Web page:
The combination of wind direction and take-off direction produced a tail-wind component of 5 to 10 knots during the take-off run. However, the aircraft does not have any published downwind take-off limits, and the wind and water conditions at take-off imposed no unusual stresses on the aircraft. Therefore, the pilot's choice of take-off direction did not contribute materially to the occurrence.

2.2 Aircraft Loading

Because the weight of the aircraft was under the maximum gross weight and the centre of gravity of the aircraft was within the prescribed limits, the loading of the aircraft did not impose any unusual stresses on the aircraft, or contribute materially to the occurrence.

2.3 Float Separation

Because the eyebolt fitting connecting the diagonal strut to the rear swivel fitting was found bent and broken in overload, with no pre-existing damage, it is likely that the fitting failed during the float separation sequence, but did not initiate the failure.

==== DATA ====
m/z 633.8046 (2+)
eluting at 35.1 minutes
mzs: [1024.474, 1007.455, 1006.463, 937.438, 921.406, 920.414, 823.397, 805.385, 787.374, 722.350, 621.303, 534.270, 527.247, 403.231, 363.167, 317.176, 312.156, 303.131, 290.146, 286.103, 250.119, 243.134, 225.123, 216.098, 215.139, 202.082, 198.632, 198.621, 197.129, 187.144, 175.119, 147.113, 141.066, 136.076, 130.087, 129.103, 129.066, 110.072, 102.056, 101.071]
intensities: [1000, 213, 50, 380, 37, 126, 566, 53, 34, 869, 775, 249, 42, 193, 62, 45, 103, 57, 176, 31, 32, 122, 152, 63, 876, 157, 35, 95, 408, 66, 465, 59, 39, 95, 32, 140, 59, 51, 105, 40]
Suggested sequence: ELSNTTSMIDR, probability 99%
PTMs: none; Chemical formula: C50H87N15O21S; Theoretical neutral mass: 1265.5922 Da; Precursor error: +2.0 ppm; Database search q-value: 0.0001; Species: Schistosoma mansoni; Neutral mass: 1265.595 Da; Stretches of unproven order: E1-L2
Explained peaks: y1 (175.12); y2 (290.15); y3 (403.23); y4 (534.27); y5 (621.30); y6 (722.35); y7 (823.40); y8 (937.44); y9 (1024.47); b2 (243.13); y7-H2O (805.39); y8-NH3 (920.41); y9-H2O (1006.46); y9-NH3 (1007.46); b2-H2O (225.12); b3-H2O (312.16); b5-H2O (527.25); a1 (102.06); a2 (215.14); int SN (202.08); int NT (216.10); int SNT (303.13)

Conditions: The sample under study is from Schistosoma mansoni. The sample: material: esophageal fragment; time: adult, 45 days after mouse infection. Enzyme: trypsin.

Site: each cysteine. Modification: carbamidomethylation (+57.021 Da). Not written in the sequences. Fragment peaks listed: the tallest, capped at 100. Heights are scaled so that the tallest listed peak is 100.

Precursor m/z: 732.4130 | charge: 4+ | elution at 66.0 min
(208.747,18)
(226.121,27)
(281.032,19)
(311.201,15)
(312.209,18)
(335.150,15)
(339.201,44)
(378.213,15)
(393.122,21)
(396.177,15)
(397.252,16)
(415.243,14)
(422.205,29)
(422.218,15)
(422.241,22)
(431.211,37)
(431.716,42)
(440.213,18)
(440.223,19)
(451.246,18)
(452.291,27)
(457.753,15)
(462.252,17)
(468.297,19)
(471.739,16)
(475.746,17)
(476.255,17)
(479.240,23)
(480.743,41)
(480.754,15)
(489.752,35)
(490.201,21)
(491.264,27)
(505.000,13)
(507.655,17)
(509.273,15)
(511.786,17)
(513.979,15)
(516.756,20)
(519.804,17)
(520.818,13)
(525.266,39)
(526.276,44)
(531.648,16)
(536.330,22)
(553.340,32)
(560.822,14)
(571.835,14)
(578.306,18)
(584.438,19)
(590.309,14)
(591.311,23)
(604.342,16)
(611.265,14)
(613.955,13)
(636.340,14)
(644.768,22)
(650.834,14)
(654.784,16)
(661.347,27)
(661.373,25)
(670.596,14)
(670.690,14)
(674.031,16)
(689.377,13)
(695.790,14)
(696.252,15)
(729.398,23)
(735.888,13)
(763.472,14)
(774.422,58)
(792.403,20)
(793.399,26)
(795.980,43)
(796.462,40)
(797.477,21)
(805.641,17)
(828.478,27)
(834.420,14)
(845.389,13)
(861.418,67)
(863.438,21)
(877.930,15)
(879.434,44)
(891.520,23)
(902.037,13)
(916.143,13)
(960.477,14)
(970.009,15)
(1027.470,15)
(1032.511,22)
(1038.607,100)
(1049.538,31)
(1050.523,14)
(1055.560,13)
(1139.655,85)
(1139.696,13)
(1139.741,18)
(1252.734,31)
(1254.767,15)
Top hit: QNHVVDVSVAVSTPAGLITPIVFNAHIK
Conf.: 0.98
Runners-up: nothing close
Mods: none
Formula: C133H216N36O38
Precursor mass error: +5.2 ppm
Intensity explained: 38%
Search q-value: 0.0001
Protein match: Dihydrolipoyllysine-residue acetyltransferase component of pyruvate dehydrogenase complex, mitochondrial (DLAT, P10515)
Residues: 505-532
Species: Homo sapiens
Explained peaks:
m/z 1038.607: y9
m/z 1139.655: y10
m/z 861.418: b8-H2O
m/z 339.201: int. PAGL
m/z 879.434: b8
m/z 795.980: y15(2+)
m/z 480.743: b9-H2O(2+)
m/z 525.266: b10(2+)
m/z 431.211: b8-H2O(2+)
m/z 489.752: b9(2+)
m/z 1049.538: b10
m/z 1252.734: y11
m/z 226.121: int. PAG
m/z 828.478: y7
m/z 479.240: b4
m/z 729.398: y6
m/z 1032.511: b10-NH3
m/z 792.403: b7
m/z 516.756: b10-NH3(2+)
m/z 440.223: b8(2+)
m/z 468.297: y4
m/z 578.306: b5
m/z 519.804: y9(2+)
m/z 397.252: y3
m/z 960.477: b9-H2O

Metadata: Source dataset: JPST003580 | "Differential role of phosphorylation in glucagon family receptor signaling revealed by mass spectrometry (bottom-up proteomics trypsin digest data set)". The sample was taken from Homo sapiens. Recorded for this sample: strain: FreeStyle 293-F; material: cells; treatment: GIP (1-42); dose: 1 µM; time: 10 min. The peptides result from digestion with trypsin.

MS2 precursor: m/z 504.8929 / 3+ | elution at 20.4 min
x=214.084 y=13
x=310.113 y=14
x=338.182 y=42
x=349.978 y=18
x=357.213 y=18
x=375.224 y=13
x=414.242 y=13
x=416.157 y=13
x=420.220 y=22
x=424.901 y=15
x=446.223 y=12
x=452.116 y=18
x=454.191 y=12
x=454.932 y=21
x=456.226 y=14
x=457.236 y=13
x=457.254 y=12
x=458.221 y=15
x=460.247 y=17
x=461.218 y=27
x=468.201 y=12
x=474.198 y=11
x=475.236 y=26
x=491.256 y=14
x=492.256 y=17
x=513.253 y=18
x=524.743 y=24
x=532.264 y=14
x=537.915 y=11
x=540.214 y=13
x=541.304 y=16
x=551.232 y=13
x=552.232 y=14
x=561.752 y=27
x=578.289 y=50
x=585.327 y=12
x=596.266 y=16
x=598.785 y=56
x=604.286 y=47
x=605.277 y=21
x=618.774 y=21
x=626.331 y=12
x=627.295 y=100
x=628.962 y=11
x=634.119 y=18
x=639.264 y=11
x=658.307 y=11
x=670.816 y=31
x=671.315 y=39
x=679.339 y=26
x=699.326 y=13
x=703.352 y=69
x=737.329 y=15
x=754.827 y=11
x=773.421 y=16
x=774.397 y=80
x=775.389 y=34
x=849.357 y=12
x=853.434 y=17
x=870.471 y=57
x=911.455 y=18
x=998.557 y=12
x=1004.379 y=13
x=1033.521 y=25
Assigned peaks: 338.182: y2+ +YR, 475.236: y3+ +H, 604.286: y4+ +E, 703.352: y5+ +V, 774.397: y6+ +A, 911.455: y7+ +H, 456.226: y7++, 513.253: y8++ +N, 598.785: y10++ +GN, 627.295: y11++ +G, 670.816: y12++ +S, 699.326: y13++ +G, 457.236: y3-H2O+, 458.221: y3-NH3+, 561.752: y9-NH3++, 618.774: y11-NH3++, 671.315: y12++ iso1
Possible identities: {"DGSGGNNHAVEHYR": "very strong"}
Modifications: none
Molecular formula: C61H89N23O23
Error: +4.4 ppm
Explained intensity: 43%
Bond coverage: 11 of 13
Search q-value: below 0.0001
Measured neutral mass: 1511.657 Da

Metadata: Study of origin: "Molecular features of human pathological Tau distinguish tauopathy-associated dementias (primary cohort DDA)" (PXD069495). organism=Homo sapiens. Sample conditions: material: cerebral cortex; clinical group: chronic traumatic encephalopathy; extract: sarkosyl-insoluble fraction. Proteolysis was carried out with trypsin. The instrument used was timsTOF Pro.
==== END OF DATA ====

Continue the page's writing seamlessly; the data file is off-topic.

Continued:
After examination of the front swivel fitting and mounting pad, the Engineering Branch concluded that the attaching bolt probably did not break, but moved out of position, either because the nut was not installed or because it came off during service. Given that the pilot reportedly checked the float fittings before departing the first flight of the day, it is likely that the bolt moved out of the fitting during the two flights completed on the day of the occurrence. Because of the low-wing design of the aircraft, the location of the main entry/exit door, and the seaplane landing gear configuration, a defect in the area of the forward float fittings would be less noticeable than in other aircraft designs. In light of the lack of damage to the front diagonal strut fittings and the overload failure damage found in the other float fittings, it is likely that the departure of the bolt from the front swivel fitting initiated the sequence of failures that resulted in the separation of the float from the aircraft during the occurrence.